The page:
Arnold Kling  

Bailout Rage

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Inclined to Liberty... AIG, CDS, Suits, and Geeks...

Reason TV has a video of a panel discussion that really articulates the frustration that libertarians feel about the financial bailout. As Tim Cavanaugh points out, the bailout redistributes from the prudent to the profligate. As Veronique de Rugy points out (footnoting Andrei Shleifer, et al), when people lose confidence and trust in one another, their confidence in government increases. Thus, government failure that undermines confidence winds up reinforcing the demand for government!

De Rugy and the others also mention my other frustrations. First, that the Republican Party betrayed libertarians so badly on this issue. Second, that the media portrayed opponents of the bailout as unserious and ideological. Bernanke, Geithner, and Paulson were hailed as saviors, even though they could just have easily been portrayed as bumblers. The whole thing was portrayed as government having no choice but to come in and clean up the private sector's mess, rather than an ill-conceived attempt to stop markets from adjusting to a mess that was created by a combination of market failure and government failure. Third, that even though much of the public instinctively and correctly opposed the bailout, it sailed through without costing Congressmen their seats.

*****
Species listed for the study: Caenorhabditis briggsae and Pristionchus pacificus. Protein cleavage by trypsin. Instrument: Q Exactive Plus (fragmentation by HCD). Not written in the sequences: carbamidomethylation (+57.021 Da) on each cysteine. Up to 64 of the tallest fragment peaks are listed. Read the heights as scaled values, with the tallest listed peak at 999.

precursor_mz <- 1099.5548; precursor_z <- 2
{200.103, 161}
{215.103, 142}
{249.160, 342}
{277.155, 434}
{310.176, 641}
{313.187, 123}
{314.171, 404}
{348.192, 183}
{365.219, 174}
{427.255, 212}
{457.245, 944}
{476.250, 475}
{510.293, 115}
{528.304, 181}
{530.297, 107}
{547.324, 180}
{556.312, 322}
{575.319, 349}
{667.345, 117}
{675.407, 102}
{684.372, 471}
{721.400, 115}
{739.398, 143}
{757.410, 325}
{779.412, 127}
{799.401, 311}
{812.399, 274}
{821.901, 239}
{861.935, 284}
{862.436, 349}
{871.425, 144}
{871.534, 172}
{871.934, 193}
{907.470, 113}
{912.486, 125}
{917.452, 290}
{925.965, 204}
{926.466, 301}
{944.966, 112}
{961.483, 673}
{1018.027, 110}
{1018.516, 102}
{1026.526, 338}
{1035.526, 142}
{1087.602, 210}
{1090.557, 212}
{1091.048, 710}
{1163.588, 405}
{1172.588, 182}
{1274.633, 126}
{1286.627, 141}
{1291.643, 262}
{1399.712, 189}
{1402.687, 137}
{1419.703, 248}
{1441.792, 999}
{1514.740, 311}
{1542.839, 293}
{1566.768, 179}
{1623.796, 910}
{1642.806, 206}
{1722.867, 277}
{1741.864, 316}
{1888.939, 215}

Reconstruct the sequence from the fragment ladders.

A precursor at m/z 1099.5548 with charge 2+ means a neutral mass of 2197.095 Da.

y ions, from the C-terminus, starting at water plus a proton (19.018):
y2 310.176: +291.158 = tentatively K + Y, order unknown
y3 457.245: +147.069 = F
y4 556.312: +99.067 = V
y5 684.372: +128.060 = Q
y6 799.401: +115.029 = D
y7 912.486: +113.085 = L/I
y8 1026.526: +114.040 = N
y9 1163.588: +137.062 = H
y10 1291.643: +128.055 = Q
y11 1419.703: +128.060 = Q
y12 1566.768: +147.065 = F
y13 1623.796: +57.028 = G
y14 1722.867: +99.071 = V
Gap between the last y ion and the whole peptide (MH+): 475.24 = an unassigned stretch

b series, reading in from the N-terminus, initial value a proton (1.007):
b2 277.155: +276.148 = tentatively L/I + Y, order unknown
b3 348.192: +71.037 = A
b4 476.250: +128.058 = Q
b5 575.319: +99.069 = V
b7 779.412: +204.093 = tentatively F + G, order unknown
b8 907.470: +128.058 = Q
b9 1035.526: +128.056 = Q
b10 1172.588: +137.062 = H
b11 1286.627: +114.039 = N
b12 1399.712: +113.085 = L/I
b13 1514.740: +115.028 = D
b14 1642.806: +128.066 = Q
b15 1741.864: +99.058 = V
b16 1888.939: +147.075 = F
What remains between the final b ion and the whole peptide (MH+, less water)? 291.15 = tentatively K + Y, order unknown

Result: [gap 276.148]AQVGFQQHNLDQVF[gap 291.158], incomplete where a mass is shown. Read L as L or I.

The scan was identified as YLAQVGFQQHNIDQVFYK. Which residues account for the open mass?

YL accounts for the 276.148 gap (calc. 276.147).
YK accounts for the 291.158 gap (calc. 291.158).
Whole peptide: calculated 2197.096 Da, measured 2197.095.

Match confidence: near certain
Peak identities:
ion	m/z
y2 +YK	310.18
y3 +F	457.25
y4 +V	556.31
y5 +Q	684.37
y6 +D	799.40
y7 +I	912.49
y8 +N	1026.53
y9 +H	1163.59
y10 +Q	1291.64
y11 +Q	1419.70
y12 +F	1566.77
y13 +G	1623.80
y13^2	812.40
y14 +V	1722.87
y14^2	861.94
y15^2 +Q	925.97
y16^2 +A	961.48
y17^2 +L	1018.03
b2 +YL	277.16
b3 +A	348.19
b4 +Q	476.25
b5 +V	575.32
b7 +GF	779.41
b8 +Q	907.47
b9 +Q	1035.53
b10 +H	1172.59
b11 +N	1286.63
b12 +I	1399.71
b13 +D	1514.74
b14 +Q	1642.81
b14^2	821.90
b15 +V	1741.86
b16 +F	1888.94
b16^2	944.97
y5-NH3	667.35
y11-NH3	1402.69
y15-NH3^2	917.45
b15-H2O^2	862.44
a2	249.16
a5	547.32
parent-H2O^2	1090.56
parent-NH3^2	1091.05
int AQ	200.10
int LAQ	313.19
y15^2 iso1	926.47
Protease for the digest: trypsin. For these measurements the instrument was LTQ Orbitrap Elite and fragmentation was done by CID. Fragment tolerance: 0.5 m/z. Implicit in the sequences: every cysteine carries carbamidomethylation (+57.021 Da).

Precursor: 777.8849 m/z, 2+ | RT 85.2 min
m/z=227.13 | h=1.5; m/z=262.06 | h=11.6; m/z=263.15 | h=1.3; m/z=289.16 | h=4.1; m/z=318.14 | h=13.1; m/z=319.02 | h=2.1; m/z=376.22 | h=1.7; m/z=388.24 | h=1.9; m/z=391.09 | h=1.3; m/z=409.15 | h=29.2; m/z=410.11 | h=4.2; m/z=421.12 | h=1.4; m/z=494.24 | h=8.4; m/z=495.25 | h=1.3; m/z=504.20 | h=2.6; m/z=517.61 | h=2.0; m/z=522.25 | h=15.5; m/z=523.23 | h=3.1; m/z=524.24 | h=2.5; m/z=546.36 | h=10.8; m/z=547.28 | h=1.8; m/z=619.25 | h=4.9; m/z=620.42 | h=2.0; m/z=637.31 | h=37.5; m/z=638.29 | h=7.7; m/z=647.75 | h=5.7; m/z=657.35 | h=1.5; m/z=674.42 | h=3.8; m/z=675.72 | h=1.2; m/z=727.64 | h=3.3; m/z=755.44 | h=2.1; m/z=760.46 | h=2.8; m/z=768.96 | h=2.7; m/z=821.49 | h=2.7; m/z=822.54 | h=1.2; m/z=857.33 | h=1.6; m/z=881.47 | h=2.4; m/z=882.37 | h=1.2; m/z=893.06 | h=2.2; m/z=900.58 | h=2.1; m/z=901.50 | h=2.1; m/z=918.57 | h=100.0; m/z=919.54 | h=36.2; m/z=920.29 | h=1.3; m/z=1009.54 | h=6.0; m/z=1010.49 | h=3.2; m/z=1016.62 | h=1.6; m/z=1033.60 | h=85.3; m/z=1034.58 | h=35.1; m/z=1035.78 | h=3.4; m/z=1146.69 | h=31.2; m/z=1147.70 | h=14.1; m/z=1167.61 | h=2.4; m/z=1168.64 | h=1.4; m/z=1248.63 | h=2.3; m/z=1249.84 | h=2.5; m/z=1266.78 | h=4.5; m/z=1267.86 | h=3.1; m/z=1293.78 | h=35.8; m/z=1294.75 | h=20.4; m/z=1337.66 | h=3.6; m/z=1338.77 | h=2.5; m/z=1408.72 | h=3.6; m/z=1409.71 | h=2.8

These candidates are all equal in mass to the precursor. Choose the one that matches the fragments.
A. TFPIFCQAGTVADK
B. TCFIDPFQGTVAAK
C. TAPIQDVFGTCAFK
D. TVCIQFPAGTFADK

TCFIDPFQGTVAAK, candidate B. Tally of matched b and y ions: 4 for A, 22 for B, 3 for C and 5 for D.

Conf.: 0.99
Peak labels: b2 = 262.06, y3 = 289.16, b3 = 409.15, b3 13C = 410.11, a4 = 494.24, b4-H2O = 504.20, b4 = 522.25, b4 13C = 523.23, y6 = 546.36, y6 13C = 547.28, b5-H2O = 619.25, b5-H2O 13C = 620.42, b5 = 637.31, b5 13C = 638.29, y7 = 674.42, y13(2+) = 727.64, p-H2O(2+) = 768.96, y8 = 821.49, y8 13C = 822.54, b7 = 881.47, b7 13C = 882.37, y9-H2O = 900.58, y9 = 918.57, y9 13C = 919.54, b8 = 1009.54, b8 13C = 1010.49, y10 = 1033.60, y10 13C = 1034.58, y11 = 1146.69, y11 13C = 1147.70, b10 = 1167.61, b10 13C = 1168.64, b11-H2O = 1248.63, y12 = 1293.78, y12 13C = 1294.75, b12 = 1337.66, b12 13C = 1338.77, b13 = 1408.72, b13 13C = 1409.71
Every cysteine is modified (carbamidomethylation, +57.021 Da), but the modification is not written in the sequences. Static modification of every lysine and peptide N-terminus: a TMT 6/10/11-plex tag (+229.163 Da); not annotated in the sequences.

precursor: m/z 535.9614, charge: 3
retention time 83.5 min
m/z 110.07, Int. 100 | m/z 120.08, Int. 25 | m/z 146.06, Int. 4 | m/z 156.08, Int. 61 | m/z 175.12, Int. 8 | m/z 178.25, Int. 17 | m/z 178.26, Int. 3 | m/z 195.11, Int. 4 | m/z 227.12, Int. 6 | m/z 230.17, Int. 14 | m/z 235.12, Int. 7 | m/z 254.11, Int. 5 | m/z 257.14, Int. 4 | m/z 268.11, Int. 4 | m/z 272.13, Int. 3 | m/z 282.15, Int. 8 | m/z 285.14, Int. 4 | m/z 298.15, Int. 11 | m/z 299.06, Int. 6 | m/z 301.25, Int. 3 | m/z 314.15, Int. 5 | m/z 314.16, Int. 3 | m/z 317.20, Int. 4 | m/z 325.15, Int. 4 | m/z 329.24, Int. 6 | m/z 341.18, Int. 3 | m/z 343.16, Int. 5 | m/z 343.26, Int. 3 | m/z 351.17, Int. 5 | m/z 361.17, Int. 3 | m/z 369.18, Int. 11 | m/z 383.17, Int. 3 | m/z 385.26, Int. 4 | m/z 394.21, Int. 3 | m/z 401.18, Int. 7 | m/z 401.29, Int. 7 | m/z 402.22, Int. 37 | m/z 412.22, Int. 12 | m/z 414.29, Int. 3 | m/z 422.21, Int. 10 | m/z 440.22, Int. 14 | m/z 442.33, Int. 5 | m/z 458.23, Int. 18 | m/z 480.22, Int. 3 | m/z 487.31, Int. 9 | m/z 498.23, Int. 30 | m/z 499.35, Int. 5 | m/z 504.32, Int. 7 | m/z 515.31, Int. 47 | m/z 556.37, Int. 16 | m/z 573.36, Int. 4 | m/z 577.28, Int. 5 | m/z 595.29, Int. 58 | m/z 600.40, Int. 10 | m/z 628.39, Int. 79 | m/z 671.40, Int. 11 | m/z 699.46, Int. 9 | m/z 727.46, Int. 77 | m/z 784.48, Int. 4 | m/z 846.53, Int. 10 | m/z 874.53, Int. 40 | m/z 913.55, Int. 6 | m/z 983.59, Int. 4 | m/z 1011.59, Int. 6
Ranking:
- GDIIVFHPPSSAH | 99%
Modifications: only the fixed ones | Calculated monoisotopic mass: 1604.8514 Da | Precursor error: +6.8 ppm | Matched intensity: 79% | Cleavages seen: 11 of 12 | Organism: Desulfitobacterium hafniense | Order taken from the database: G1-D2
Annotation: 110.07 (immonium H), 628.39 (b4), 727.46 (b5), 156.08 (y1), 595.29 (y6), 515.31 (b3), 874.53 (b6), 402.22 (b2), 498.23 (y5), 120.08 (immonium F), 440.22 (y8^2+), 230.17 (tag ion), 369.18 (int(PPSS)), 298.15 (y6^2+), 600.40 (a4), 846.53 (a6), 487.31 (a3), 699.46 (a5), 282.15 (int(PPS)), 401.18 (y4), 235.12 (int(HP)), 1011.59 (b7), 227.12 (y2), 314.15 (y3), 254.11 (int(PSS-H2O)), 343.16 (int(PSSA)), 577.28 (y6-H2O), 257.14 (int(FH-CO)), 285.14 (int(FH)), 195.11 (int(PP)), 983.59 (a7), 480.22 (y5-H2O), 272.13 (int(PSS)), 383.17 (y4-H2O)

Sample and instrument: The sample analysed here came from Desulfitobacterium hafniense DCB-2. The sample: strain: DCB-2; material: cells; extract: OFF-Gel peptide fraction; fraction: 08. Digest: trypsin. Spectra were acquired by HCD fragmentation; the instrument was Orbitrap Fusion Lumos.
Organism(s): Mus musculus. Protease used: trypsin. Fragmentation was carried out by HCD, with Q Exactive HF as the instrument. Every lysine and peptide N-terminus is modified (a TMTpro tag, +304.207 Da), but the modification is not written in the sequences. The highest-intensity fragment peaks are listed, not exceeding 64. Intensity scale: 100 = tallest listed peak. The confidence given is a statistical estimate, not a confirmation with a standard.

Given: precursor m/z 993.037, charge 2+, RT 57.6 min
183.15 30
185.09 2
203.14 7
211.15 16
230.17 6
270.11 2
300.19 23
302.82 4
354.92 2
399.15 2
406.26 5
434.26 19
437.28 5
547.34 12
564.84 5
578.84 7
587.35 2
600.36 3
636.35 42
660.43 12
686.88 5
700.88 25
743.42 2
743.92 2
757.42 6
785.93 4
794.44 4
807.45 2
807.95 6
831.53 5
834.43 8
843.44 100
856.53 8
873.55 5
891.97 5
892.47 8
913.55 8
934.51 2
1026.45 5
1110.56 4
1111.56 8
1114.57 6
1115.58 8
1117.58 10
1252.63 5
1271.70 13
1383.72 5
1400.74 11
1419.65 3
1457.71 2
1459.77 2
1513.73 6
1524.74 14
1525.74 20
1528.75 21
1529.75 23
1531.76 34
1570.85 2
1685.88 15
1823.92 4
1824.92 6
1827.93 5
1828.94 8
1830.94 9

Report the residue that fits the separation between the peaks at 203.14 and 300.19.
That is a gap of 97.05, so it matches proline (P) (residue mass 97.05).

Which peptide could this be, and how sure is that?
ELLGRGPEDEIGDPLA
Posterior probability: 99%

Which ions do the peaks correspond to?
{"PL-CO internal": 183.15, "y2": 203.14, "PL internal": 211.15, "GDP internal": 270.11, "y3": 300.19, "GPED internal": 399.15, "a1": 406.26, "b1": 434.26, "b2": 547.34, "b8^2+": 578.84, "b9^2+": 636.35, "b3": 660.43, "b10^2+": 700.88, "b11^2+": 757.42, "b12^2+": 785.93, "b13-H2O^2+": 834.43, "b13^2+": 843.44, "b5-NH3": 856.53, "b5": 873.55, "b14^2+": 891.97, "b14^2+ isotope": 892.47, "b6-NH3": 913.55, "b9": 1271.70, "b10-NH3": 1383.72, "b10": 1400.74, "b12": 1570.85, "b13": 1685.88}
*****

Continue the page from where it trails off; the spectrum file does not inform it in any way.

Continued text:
The one upbeat commentator is Len Gilroy. He thinks that the high level of indebtedness of government will force politicians to scale back spending and to privatize. I'm sorry, but he comes off sounding like Mary Poppins on laughing gas.